April 16, 2013 at 4:14 pm

Study: Downloading Isn’t Dead, Amazon Catching Up to iTunes

npd music sales itunes amazon

Russ Crupnick, NPR Group's senior vice president of industry analysis, headed up the study.

The latest research from NPD Group shows that Apple’s iTunes still dominates the digital music sales market, although Amazon is gaining. Apple’s iTunes store sold 63 percent of the digital music purchased by consumers in the fourth quarter of last year, followed by Amazon MP3 with 22 percent.

That leaves just 15 percent for every other digital music download store on the planet. Maybe the internet does just want one of everything… in this case, one store for AAC files that work with iOS and some other devices, and another store for MP3s that play just about anywhere.

So iTunes still dominates, as NPD Group puts it, nearly 10 years after it launched the iTunes Music Store on April 28, 2003. However, Amazon’s 22 percent in Q4 2012 reflects an increase from 15 percent in 2011, 13 percent in 2010, 10 percent in 2009 and seven percent in 2008, as Reuters points out.

Other factoids to emerge from the announcement of NPD’s Annual Music Study 2012 (we’re working on getting the full report):

  • Out of the people who bought music downloads, eight out of every ten shop at iTunes (indicating, perhaps, that Amazon MP3 customers buy more music).
  • 44 million Americans paid for at least one music download last year. That’s about 14 percent of the population.
  • 38 percent of Americans think it is important to own music. 41 percent of Americans who stream music think it’s important to own music. So basically, the use of streaming services leads to a slight increase in one’s willingness to buy the stuff.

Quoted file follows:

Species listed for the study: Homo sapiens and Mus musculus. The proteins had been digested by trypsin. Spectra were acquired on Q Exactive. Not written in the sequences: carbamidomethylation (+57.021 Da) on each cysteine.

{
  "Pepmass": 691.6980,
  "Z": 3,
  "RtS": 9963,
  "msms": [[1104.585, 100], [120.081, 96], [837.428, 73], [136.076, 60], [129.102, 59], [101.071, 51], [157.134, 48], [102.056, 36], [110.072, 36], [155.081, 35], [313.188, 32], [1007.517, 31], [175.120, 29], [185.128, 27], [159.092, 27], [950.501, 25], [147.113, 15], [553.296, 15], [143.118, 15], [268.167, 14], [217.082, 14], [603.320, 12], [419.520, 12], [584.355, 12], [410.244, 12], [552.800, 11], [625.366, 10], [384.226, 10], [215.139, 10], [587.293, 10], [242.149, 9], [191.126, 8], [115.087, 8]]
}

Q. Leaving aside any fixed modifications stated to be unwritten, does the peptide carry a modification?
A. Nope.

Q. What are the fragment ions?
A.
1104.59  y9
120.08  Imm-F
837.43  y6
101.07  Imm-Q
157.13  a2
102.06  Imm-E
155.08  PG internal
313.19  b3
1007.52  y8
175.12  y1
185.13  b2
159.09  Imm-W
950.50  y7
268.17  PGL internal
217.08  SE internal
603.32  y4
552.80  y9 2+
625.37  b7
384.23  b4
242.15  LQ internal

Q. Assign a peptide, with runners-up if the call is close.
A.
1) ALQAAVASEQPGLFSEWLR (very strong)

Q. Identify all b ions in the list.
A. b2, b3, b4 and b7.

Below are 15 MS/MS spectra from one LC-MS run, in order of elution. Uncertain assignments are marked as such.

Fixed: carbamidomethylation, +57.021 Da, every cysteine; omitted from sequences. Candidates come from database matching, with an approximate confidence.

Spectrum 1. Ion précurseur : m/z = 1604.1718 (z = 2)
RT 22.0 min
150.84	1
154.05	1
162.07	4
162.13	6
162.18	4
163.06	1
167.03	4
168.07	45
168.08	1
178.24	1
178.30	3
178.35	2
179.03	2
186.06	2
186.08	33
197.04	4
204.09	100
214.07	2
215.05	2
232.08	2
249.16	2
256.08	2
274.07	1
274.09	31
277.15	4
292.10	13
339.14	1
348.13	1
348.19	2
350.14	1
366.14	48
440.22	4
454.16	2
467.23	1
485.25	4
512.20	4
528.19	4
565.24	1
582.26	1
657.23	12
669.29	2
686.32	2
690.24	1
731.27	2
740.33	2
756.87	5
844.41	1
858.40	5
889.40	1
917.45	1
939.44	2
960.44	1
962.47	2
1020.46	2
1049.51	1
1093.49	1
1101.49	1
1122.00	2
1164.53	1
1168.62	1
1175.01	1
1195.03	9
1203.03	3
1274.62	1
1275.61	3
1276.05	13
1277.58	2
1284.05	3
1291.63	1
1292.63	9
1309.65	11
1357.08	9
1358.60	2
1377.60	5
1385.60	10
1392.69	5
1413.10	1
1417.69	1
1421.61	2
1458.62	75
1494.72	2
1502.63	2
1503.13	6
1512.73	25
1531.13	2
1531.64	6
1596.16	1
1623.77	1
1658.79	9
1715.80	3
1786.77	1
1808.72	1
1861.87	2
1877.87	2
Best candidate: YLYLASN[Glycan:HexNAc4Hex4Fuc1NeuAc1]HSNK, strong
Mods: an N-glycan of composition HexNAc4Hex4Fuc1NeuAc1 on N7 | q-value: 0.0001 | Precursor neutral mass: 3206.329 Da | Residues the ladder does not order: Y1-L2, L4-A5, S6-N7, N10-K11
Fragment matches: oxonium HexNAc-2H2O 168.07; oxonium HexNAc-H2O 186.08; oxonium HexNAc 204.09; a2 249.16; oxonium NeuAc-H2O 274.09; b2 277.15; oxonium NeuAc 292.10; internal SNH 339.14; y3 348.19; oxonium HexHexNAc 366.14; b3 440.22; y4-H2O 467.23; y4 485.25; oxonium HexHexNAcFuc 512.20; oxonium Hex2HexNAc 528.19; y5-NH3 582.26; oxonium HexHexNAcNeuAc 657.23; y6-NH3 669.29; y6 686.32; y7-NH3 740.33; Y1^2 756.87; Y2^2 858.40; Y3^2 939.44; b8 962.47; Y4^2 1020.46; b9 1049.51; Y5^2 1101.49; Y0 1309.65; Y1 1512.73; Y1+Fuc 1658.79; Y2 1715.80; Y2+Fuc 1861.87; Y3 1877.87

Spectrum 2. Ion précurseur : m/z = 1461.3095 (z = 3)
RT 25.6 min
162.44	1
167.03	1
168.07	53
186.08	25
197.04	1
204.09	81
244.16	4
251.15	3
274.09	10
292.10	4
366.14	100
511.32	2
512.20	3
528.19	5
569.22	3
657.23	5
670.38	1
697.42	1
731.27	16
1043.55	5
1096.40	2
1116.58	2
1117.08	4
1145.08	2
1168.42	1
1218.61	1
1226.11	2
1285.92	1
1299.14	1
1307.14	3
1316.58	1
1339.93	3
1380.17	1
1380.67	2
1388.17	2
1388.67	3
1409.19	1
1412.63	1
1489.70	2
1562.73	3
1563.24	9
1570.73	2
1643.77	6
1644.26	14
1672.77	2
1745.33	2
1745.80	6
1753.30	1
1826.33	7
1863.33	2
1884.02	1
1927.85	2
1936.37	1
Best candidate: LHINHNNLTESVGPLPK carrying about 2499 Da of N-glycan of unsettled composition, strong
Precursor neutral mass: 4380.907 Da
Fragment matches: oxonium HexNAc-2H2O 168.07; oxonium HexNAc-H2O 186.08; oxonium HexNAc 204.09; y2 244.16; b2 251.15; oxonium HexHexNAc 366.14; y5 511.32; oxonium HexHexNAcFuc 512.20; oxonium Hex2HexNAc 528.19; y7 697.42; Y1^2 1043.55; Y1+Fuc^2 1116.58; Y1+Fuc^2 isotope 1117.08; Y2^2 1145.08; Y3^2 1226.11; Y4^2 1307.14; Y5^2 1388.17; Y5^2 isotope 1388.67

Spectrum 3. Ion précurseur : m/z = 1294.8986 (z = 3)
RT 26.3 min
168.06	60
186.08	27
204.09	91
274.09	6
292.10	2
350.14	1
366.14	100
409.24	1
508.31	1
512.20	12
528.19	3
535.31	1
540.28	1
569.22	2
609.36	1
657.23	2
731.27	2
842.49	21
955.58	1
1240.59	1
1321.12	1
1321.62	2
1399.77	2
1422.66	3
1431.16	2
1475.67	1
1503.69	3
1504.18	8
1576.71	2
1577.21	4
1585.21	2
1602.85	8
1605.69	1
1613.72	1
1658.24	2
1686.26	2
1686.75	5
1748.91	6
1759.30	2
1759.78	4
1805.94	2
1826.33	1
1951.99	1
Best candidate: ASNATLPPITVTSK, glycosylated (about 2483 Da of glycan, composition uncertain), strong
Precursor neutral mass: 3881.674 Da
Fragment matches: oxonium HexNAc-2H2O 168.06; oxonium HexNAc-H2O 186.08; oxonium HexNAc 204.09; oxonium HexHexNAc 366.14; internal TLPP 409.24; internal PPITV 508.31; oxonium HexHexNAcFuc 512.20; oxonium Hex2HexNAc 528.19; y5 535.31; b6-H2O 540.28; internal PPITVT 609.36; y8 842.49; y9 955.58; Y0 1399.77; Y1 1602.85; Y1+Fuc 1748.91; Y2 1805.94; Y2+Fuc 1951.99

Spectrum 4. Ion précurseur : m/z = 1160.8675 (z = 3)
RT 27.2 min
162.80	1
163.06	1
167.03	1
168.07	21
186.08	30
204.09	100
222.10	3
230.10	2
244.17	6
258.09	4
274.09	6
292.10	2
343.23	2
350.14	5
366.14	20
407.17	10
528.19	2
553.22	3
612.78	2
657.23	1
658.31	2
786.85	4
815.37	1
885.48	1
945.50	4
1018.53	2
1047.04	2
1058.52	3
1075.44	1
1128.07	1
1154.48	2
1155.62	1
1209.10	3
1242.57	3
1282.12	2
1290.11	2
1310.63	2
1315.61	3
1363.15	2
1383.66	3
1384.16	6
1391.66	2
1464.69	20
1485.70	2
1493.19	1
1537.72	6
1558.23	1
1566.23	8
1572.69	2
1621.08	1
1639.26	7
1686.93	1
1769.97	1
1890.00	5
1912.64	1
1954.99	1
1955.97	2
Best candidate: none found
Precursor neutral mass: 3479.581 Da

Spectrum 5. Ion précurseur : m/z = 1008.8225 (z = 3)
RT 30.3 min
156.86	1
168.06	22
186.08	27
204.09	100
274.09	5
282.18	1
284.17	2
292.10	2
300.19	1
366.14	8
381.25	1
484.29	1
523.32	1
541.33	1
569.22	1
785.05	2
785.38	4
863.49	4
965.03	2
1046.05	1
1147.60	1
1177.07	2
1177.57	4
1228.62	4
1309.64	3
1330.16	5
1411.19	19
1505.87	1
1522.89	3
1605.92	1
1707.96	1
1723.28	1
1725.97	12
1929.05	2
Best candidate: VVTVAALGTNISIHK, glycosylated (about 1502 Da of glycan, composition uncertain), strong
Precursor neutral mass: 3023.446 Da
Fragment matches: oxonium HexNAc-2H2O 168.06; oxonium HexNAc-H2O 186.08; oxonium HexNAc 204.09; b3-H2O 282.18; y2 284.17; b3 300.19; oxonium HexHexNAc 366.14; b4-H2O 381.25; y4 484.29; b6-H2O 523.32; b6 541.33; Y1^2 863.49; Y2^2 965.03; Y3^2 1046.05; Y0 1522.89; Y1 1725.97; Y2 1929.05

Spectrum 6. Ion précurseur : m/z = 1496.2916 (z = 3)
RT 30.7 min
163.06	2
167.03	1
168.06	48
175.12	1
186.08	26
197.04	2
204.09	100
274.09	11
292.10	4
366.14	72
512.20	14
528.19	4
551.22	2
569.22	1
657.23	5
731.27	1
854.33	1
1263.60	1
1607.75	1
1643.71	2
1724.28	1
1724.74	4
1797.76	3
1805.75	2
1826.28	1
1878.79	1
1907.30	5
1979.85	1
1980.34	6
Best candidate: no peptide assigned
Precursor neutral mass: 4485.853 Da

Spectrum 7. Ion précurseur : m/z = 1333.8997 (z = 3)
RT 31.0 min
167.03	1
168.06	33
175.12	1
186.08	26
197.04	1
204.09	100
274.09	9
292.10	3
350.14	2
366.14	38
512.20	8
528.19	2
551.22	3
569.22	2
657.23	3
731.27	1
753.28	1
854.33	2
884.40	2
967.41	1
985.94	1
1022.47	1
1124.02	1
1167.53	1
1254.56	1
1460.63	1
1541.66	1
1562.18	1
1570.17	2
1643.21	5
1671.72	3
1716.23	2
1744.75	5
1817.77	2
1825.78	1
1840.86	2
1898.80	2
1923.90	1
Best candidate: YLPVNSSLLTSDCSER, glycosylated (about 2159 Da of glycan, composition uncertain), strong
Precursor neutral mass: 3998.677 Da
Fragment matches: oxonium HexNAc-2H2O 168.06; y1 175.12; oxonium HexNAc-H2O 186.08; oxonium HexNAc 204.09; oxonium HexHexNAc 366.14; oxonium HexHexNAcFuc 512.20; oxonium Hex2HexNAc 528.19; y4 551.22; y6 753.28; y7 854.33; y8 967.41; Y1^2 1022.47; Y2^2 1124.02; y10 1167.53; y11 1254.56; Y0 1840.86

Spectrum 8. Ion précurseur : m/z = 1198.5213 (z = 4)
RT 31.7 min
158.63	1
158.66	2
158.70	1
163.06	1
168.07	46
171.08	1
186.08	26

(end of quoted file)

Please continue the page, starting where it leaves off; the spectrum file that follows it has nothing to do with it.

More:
• 30 percent of Americans find listening to full albums to be important.
  • Each music purchaser is spending an average of six percent more each year, according to NPD Group’s estimate. It ascribes that to teens buying more music, and to more people in general buying music downloads.

It might be tempting, based on these downloading increases, to draw the conclusion that this whole “cloud streaming” phenomenon was manufactured by the tech press to move pixels. On the other hand, Spotify, Rhapsody, and Rdio seem to be trending upwards as well.

More likely: Everybody likes to buy downloads sometimes — even the ones who are still switching over from CDs, or who have already made the leap to on-demand streaming.

  • http://barryeuphorik.tumblr.com/ Barry Euphorik

    I don’t see the appeal of itunes. MP3 sites sell tracks which can be placed on almost any device, itunes “rent” you the track.

  • http://www.facebook.com/iballju Justin Ball

    Itunes you buy the music you pay for, it was in the past drm(ed) but now its not (it includes meta data on your account so that if you share the account you can be caught but it doesn’t restrict where you can play the music) and amazon is the same way. Maybe your confusing itunes with spotify or another service. [http://www.wired.com/gadgets/mac/commentary/cultofmac/2007/05/cultofmac_0501]

  • http://barryeuphorik.tumblr.com/ Barry Euphorik

    No confusion. It was this story that brought the “rented” thing to my attention.

    edition.cnn.com/2012/09/03/tech/web/bruce-willis-itunes